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How to choose a good hosting company

Which hosting companies do we recommend?

Ah the age old question… For a long time I’ve dodged answering this because whoever you recommend, someone has always had a less than great experience with said company.

But over the last 6 months, setting up hundreds of staging sites, we’ve definitely seen the very best and the very worst hosting platforms out there.

Here are our carefully selected favourites, based on ease-of-use, value for money, staging options, performance and helpfulness of support staff.

Yes, these are affiliate links and we personally use 2 of the options below and love them!

And in case none of these are right for you, I’ve included some general tips at the bottom when it comes to choosing hosting.


Siteground is a personal favourite of mine and I’ve been with them for years. The dashboard is really easy to navigate and they have excellent security and performance plugins that link to their server-side performance options. They also include free email, CDN and security certificate where others don’t.

Their Grow Big package gives you a nice 20GB of space, unlimited websites and one-click staging. Their support is fast and excellent.

I do feel I have to mention that the intro deal for Siteground is stupidly cheap (from $2.99 a month) so when the price goes up to ‘normal’ it feels like a huge increase. Of course, if you average it out over time, the price is still competitive and, in my opinion, well worth the cost.


We’re currently hosting all of our StyleCloud sites with Cloudways and I’m really impressed. It gives you access to really good cloud hosting that is usually unmanaged meaning it’s only suitable for IT professionals.

Full transparency, it’s not as easy to set up as Siteground but their live support chat is unfailingly professional and it’s incredibly easy to clone your live site to work on.


Now, I don’t personally use Krystal, but I wanted to include an option that is UK based and has serious eco credentials. Their shared web hosting plans are really affordable and have a cloning option and their managed cloud hosting has a full staging solution.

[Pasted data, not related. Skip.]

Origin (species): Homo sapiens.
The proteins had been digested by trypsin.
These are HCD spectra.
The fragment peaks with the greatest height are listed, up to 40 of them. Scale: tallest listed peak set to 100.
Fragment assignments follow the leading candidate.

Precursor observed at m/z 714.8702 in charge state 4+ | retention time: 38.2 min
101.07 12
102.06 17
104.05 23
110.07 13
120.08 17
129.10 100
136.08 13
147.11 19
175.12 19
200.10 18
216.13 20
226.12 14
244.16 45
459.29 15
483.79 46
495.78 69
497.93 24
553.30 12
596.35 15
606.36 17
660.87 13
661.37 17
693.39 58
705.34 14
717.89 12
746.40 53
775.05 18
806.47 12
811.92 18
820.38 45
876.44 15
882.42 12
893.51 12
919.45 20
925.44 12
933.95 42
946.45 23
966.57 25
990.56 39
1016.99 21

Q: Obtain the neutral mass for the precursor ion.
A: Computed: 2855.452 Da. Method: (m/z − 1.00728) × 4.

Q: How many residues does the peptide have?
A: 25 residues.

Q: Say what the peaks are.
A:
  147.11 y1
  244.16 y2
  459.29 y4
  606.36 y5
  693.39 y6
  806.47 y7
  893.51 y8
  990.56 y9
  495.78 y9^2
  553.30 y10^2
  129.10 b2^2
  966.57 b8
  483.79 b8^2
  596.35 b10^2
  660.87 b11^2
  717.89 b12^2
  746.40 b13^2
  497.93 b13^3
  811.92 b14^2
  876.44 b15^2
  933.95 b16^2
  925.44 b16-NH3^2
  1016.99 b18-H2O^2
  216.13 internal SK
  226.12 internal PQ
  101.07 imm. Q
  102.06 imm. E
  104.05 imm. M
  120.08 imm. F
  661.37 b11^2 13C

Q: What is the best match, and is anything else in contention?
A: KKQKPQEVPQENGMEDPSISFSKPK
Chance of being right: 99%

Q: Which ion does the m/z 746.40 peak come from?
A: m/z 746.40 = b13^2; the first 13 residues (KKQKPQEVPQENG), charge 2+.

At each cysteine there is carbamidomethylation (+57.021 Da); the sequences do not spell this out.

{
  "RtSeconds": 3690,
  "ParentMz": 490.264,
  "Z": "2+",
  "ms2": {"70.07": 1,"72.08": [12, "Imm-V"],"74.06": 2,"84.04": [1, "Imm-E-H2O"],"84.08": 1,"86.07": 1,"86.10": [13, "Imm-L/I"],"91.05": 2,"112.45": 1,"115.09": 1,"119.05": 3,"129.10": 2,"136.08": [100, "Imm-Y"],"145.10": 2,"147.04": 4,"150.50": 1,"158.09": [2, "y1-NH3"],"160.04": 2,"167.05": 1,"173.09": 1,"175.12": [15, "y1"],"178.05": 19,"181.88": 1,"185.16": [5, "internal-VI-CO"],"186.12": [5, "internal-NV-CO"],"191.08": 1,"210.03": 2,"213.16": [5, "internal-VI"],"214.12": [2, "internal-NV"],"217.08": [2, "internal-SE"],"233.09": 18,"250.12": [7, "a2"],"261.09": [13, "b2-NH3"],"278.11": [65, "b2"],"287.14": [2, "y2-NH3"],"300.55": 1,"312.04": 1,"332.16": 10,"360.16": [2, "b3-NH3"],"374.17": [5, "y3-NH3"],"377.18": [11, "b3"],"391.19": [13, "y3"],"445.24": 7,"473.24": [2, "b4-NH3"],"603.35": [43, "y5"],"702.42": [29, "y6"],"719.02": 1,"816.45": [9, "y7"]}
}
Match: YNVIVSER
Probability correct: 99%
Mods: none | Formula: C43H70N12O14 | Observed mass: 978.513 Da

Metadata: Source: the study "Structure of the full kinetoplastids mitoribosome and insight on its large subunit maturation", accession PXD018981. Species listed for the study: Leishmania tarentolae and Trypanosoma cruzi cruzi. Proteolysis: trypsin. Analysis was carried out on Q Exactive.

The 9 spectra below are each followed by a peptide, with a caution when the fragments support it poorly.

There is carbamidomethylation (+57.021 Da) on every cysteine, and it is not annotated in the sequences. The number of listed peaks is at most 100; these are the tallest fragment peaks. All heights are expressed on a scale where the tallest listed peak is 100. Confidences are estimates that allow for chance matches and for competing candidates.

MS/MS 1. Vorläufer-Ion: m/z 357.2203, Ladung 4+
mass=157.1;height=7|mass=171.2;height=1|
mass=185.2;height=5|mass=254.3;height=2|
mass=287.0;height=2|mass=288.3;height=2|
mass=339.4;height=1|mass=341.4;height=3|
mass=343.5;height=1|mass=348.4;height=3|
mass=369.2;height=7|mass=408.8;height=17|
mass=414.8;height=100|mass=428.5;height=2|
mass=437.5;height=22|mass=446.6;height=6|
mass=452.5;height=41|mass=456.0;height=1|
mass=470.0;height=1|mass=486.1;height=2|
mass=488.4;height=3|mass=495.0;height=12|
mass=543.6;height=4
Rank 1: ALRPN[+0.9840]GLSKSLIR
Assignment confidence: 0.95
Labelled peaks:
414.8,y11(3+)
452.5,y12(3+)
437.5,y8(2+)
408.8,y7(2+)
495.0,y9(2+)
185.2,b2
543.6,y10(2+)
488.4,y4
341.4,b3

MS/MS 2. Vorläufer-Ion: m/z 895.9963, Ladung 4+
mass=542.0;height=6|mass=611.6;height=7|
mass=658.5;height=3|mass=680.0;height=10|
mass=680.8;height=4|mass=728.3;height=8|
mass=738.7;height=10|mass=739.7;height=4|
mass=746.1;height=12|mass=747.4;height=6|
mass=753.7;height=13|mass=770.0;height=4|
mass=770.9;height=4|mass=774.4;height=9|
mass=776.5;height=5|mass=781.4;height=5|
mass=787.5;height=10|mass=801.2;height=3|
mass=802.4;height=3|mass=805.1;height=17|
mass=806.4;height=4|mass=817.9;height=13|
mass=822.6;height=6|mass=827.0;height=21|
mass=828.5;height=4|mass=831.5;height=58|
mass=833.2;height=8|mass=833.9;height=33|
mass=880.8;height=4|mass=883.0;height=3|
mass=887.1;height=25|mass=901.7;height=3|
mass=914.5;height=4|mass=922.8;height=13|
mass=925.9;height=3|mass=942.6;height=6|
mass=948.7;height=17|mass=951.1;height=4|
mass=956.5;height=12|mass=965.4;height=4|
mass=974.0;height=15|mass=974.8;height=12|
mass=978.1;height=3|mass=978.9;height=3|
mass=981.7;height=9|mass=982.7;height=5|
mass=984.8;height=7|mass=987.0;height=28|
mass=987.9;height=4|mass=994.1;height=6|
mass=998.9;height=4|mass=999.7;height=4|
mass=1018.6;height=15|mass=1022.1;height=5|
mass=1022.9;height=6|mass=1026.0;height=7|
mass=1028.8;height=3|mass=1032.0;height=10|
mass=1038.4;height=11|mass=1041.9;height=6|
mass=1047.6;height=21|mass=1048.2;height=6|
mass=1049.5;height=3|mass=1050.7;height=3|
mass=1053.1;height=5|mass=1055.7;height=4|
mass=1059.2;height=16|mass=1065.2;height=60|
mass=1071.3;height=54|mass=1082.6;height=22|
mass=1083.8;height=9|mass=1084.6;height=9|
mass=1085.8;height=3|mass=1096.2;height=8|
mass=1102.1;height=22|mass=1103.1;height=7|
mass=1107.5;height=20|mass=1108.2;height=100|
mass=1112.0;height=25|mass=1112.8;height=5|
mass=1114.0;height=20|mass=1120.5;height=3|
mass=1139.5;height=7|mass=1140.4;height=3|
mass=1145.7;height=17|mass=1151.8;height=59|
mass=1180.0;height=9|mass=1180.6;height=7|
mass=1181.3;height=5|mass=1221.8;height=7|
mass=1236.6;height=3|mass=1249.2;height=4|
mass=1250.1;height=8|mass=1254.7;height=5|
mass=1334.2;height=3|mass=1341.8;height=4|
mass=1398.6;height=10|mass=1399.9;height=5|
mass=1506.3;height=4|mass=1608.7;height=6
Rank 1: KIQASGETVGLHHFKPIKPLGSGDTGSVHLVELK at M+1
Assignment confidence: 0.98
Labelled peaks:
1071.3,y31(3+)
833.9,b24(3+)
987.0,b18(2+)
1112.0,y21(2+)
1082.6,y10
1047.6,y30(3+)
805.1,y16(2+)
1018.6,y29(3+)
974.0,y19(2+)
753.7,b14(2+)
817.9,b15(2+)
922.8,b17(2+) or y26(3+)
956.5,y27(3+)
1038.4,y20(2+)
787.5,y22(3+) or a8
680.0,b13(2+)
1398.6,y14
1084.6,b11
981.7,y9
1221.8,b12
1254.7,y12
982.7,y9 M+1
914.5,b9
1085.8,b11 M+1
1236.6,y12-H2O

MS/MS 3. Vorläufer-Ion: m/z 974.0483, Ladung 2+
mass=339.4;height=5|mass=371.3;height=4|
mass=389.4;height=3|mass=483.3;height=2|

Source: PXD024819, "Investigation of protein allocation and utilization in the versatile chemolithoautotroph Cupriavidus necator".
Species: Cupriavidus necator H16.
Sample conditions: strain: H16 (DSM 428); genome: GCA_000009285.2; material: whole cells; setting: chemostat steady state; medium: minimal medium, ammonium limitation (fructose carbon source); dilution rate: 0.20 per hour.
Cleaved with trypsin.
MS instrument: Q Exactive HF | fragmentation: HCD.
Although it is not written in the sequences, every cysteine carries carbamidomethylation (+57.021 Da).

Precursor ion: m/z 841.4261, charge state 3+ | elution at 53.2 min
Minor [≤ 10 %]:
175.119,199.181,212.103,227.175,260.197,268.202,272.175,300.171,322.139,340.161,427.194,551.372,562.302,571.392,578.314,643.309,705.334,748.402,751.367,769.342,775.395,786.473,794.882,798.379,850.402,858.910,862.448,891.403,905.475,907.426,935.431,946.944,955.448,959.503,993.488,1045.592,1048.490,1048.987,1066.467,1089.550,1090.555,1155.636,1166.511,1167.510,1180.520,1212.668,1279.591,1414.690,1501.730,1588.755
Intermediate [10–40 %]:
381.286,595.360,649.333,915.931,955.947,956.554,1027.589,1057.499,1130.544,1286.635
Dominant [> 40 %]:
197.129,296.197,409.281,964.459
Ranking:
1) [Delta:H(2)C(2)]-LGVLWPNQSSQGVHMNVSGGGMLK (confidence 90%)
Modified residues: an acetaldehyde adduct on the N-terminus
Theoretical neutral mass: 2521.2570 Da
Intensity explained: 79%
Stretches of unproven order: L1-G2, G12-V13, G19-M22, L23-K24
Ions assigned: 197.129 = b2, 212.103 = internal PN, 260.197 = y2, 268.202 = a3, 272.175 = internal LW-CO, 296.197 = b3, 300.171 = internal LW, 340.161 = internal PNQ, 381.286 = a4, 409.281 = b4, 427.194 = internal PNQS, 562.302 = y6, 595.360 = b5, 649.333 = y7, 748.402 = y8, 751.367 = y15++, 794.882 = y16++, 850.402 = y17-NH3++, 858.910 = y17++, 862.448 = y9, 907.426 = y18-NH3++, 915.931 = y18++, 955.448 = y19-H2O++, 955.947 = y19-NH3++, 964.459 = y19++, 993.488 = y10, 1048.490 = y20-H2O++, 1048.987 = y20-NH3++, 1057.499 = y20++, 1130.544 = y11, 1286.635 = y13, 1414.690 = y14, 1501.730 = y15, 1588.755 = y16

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What kinds of hosting options are there?

  1. Shared hosting

Shared hosting means that your website shares space on a server with lots of other websites. Whilst most hosts offer the option to upgrade to more storage, at some point you might outgrow their highest level option. Cheaper hosts are also notorious for overloading shared servers with too many websites, creating speed and security issues.

  1. Cloud hosting

Cloud hosting is a step up from shared hosting and most hosting companies are now offering excellent quality, affordable cloud hosting. It’s a good option for businesses who have multiple websites or who have high traffic spikes from time to time. Cloud hosting is scalable and you can choose how much storage and memory you want and you can scale back down at any point.

For example, if I’m holding a big online event or sale, I’ll often scale up my cloud hosting for a week to cope with the additional demand

  1. Virtual Private server

Most small businesses will never need this now that cloud hosting has improved so much but it’s worth mentioning. Running an actual private server is too technically demanding for your average website owner, but a virtual private server gives you the security and performance of a private server but with the benefits of managed hosting.

General tips for choosing the right web host

  • My biggest tip is to make sure that your hosting company allows you to speak to a real person, either by phone or live chat. When you’re having problems with your website, waiting on a response to a ticket isn’t optimal.
  • A good quality web host should include a free SSL (like Let’s Encrypt) and ideally free email accounts.
  • Be aware of how much hosting space you’re going to need. Image-heavy websites can grow quickly if you are blogging a lot of images regularly. Most photographers need at least 20GB of space.
  • Look for a host who offers free backups (but don’t rely on them). It’s incredibly important to have a second external back-up system but it’s always good to have a fail-safe in place with your web host.
  • Happily, most good quality hosts offer staging. ie. being about to take a copy of your website to a development environment either for re-design or testing and then push it back to live with one click. I use this option a lot, when big updates to WordPress or themes come around, so that I can run the updates on a staging copy to see if anything breaks. But more importantly, it means you can redesign your site behind the scenes without affecting your live site.